Central Banks

Europe’s Back-Door Bond-Buying

bdf picture-alliance
France's central bank has quietly bought  a massive amout of bonds.
  • Why it matters

    Why it matters

    The revelation of large-scale bond-buying by national central banks – before quantitative easing was launched – could undermine confidence in the central banking system governing the 19-nation euro zone.

  • Facts

    Facts

    • Since 2006, the combined securities portfolios of Europe’s national banks jumped from €200 billion to about €575 billion at the end of 2014 through transactions that were not made public, claims a finance expert in Berlin.
    • The Bank of France has been the biggest buyer, accounting for €170 billion, while Germany’s central bank, the Bundesbank, is at the other end of the spectrum.
    • The Agreement on Net Financial Assets between the ECB and national central banks regulates securities transactions, but its contents are kept secret from the public.
  • Audio

    Audio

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They are doing it on a grand scale and they are doing it in secret – or at least they were.

National central banks within the euro-zone have been gobbling up securities and pumping hundreds of billions of euros into markets in recent years in transactions that were separate from official European Central Bank channels.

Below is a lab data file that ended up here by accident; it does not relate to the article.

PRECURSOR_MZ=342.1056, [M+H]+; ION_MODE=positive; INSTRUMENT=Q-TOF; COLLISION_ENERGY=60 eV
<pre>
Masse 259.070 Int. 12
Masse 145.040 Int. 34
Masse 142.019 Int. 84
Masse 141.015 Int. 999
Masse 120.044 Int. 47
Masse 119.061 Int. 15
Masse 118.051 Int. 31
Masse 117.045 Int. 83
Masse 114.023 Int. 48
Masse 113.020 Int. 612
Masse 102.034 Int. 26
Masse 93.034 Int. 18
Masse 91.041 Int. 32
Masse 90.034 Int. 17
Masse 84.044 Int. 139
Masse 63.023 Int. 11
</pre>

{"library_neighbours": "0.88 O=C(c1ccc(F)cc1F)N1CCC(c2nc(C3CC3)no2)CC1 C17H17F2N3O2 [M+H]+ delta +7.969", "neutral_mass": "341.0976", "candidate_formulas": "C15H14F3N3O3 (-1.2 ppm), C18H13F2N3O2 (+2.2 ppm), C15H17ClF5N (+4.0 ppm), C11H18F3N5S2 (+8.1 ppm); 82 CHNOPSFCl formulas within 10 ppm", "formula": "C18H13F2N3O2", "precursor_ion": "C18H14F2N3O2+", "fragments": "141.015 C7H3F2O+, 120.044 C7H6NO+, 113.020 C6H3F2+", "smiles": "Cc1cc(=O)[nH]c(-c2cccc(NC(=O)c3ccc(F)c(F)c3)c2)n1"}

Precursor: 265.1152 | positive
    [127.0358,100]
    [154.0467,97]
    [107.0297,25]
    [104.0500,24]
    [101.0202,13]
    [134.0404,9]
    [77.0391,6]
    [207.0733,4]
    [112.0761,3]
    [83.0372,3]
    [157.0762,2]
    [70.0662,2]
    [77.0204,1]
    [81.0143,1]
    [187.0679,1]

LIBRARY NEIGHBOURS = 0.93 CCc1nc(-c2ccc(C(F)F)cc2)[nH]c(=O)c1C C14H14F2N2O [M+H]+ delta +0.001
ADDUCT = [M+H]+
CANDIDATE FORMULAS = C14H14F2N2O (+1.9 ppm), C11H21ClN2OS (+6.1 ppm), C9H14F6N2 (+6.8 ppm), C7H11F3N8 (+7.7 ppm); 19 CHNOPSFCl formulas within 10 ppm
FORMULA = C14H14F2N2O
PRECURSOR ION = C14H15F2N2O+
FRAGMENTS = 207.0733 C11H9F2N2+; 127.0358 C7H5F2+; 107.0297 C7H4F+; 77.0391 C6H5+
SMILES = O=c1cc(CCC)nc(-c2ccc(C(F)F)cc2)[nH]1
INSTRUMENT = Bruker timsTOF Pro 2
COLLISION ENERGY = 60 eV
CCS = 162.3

But now that secret is out, thanks in large part to a recently published dissertation from a finance expert in Berlin, Daniel Hoffmann, who revealed details of the clandestine bond-buying.

The news has triggered suspicions that the European Central Bank has been tacitly approving the opaque financing measures. National central banks from the 19-nation euro zone are typically charged with carrying out decisions of the Frankfurt-based central bank, which dictates monetary policy for the entire currency bloc.

Details of Mr. Hoffman’s dissertation emerged over the past week, showing a drastic rise in securities transactions by national central banks, without public knowledge, since the onset of the European debt crisis.

The research shows that since 2006, the combined securities portfolios of Europe’s national banks jumped from €200 billion, or $220 billion, to about €575 billion by the end of 2014.

These purchases were carried out well before the ECB in January of this year agreed a massive bond-buying plan, which was launched in March. Since then, bond buying has been official policy: The ECB has directed national central banks to buy about €60 billion in assets per month until at least March 2017.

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